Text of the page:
It is difficult to say what were Myrt's real "interests" which his attorneys were expected to safeguard. He was originally instrumental in having his sister appointed and qualified as administratrix. That matter was apparently handled by Attorney Johnson who became attorney for the administratrix. It appears objector soon learned his sister proposed to make some claim for services alleged to have been rendered decedent. Mr. Johnson testified there was some dispute between the brother and sister over that matter, the former advising his sister in effect "that she wasn't to have anything." This is undenied in the record. It may explain his later devious course.

Objector next appears represented by Mr. Cross who had drawn the instrument tendered for probate and who represented him and Velda in proposing probate of the claimed will. He must have known such probate would conflict with his financial interest, but apparently he had other motives.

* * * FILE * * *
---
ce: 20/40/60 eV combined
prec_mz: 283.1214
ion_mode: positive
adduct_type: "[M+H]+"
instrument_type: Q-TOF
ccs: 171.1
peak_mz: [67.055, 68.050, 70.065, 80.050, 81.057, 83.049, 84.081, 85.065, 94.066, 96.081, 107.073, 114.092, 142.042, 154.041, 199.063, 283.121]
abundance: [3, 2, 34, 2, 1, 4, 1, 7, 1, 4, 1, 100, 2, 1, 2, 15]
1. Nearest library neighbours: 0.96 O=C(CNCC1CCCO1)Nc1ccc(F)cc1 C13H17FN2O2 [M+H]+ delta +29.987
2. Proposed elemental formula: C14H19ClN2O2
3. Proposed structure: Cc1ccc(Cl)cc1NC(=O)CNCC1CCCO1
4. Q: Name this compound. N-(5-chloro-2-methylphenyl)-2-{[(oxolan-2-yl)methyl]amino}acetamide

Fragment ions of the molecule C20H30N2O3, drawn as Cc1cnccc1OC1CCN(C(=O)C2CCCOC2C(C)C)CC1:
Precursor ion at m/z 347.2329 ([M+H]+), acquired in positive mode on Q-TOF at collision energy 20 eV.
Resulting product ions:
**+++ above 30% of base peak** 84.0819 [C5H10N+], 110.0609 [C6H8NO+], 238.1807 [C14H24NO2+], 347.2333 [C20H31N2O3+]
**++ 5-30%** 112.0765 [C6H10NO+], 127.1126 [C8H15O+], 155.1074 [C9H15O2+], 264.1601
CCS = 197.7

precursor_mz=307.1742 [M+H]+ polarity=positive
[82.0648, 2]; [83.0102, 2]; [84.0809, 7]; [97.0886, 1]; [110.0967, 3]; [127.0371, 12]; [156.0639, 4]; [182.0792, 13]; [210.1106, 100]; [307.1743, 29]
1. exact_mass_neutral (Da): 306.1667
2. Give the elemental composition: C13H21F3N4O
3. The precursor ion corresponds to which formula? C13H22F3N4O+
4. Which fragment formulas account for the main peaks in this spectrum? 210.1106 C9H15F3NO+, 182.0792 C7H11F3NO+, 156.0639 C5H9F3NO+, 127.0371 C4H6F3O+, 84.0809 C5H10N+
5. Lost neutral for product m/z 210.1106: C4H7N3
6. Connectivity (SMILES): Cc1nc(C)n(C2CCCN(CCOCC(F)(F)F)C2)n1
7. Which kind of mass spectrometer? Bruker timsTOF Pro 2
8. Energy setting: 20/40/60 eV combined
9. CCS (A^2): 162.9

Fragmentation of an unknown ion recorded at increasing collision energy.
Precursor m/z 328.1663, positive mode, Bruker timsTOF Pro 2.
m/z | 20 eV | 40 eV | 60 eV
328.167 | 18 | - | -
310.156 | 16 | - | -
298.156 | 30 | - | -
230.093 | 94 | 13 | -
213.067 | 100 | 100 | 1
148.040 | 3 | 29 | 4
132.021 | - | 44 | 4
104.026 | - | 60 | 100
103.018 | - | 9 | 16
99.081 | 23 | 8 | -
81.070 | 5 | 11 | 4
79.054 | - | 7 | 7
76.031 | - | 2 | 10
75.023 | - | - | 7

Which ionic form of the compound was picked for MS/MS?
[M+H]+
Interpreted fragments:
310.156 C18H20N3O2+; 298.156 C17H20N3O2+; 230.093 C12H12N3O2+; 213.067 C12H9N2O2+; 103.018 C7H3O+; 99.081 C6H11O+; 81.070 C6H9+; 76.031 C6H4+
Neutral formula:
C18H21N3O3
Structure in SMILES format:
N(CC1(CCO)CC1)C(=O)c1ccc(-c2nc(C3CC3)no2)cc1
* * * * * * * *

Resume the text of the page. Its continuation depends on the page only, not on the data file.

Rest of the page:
[5, 6] The mere possibility of a later conflict arising between clients does not disqualify an attorney from representing both. Lessing v. Gibbons, 6 Cal.App.2d 598, 45 P.2d 258, 261. Myrt and Velda were making common cause against Susan. The attorneys they employed were not required to anticipate future conflict of interest between them.

Attorney Cross testified: "Mr. Dayton indicated that he would rather see the will probated than see Mrs. Brower get it." Mr. Loth said: "Their interests were not adverse. I was told Mr. Dayton was so mad at his sister he would rather see the will probated and not get anything."